Dutch politics has always been fairly fragmented; the 150 seats of the lower house are typically divided between about ten parties (typically with three or four large parties and six or more smaller ones), and getting the majority vote to pass bills may require trading favours in quid pro quo fashion with smaller parties (in common parlance this is often called trading cows). This allows the SGP to influence matters, typically not in a good way.
Here are some of their greatest achievements of the last few years:
- They've been on a decades long quest to force the entire Dutch population to respect the Sabbath, and views large-scale breakage of the Sabbath as a serious social problem. This is done primarily by trying to keep shops closed on Sundays, but also by agitating against various other activities on Sunday such as paying for parking, circuses, opening buildings, etc. Their website, sgp.nl, is "closed" on Sundays. Historically, they've had some limited success with this quest, but not so much in the last decade.
- They were instrumental in putting the phrase "God be with us" (Dutch: God zij met ons; the Dutch version of the Nazis' German "Gott mit uns") on the edge of Dutch 2 Euro coins. This phrase has been on the edge of Dutch coins since 1816 and was originally intended to prevent forgery and clipping. The phrase is taken from Romans 8:31: "If God be for us, who can be against us?", which was too long so it was shortened. The introduction of the Euro for would have been a good moment to stop this archaic practice, but the SGP would have none of that. Apparently the 2 Euro coin is the only one with enough room for "God zij met ons". This is the Dutch and more arrogant version of In God We Trust.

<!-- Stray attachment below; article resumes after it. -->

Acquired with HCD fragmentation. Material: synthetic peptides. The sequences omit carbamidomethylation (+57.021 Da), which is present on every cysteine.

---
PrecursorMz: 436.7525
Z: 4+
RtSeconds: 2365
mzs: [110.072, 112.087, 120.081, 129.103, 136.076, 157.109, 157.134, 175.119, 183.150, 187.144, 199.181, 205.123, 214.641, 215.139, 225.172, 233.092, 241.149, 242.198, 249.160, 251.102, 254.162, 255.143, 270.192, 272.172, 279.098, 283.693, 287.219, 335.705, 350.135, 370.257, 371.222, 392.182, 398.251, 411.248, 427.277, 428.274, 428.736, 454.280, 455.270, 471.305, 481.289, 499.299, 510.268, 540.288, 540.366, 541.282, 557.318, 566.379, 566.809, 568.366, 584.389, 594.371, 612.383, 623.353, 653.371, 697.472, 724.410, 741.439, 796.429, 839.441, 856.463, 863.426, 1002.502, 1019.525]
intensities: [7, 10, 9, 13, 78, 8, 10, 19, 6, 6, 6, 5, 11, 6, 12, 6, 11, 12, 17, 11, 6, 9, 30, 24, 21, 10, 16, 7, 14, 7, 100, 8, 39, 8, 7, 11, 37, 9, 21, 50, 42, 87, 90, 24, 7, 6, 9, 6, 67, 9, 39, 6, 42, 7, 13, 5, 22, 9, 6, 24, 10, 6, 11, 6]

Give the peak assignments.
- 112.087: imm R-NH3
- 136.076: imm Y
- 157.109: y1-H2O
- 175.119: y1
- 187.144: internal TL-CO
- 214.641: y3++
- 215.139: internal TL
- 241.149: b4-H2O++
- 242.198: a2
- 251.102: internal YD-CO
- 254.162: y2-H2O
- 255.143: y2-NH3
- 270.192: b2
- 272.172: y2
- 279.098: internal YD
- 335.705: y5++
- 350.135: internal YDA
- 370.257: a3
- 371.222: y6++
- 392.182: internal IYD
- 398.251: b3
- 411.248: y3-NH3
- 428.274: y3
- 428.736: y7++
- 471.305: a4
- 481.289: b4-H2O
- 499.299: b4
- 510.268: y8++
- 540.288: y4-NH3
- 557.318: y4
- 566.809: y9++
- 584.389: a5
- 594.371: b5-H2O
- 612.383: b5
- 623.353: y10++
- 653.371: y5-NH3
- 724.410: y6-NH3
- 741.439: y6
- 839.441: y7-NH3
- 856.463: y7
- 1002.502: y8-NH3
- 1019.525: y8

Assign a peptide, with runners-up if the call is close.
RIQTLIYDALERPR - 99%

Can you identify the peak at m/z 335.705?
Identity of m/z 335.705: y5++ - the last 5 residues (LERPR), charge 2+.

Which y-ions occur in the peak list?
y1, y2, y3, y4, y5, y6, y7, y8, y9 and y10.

- Spent significant effort to keep blasphemy illegal; they were instrumental in preventing the repeal of these laws in 2009, but they were eventually repealed anyway in 2014. Not that it really mattered that much, the last conviction for blasphemy was in 1966—which was highly controversial even then—when writer Gerard Reve wrote about having sex with God reincarnated as a donkey.
- Civil servants hired before November 1st 2014 may refuse to marry same-sex couples; this "right" was in small part due to SGP opposition (but it was mostly due to the efforts of other parties). Also see: Same-sex marriage resistance#Netherlands.
Other views and shenanigans